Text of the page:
The two soloists’ performances are quite brilliant, their thrilling virtuosity alternating with moments of gentle contemplation, while the orchestra plays with a surprisingly sensual touch. Add CPO’s usual warm sound gleaming with color, and absorbing liner notes by the conductor that might serve as an entry in an encyclopedia, CPO has once again scored a triumph in the byways of the 18th century.
Purchase here

- Laurence Vittes


Guitars and a world music slant with our next three discs...
El Diablo Suelto - Guitar Music of Venezuela - John Williams, guitar (with Alfonso Montes, cuatro, on 4 tracks) - Sony Classical SK 90451:

Guitarist Williams enthusiastically explores the various musics of the world in much the same way as does his label mate Yo-Yo Ma. Williams’ previous album, The Magic Box, was African-flavored and for the new one he turned to the distinctive musical culture of Venezuela. He describes it as actually a mix of three cultures: the indigenous Indians, the invading Spanish, and the Africans brought to Venezuela as slaves, as well as those who went there from other parts of the Caribbean. Though the guitar was brought in as a European instrument, it was embraced in the Spanish outposts of South America and has been central to the music for five centuries now.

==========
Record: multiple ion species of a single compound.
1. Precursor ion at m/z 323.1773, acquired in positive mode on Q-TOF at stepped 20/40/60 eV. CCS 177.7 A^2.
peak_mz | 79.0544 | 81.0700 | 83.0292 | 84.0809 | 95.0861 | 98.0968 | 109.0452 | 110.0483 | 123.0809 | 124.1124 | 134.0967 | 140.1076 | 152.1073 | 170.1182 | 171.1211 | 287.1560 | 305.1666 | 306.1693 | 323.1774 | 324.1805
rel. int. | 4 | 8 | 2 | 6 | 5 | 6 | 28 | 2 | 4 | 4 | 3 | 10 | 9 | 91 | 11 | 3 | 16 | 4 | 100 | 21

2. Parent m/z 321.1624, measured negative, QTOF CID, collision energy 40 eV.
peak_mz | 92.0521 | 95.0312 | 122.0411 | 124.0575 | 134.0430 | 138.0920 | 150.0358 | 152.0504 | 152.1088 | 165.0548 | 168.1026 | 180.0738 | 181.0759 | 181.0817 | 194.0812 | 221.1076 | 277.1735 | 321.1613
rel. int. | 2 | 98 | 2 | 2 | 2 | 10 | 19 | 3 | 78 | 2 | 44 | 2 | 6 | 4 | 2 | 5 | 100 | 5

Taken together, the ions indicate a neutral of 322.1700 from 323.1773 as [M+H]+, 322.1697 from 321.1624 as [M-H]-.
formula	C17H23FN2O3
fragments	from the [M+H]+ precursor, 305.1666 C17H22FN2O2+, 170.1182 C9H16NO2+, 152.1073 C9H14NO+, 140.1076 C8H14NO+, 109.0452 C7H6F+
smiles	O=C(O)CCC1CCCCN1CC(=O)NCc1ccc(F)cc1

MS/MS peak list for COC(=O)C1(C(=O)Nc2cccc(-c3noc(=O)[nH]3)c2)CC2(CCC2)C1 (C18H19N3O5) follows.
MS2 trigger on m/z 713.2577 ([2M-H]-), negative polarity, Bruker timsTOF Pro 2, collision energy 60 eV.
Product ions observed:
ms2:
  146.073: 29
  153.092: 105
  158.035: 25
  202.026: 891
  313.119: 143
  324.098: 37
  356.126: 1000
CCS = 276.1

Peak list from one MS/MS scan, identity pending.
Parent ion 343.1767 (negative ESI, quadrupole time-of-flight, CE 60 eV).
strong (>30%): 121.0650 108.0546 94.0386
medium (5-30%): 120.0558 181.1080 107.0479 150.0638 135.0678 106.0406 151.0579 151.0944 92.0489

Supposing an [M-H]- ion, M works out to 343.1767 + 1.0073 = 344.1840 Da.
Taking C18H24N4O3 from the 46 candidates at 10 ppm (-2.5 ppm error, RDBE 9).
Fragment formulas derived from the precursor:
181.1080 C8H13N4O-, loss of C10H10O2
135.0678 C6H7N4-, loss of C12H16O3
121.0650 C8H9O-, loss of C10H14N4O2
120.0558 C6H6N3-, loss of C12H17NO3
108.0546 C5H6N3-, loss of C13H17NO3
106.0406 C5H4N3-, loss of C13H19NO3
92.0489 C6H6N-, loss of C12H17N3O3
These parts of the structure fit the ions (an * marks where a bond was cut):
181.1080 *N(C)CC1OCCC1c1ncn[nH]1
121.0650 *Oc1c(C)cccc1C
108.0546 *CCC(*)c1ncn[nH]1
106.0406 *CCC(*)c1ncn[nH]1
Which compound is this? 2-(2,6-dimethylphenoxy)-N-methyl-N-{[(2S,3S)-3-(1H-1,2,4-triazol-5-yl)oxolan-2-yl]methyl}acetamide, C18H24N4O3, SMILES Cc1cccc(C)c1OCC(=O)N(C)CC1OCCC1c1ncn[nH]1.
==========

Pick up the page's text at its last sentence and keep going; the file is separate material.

Antonio Lauro will probably be the most familiar of the composers here. Others represented among the 26 tracks are Sojo, Fernandez, Figueredo, Canonico, Carillo, Riera, Lopez, Gutierrez, Borges and Montes. The CD’s title is a Venezuelan Waltz or Valse criollo by Fernandez, on which he is joined by the little cuatro guitar played by Alfonso Montes - as on three other selections. Williams finds the essence of the energy in Venezuelan music to be the combination of African body movement rhythms and the more earthbound Spanish and Indian dance forms. Among the dance forms heard in these pieces are: the pasqje, the golpe, the valse, the joropo, the aguinaldo, the galeron, the quirpa, the bambuco, and the gaita. This proves to be one of the most enjoyable guitar albums in some time and a revelation to those who have never heard any of this wonderful music. Williams received a medal of honor from the Venezuelan government for his in-depth work with Venezuelan music. Purchase here

- John Sunier


La Segunda - Será una Noche (Sextet with voice, percussion, mbira, clarinet, bass clarinet, flute, harmonica, guitar, guitarron, tiple, requinto, cello & bandoneon) - M-A Recordings M062A: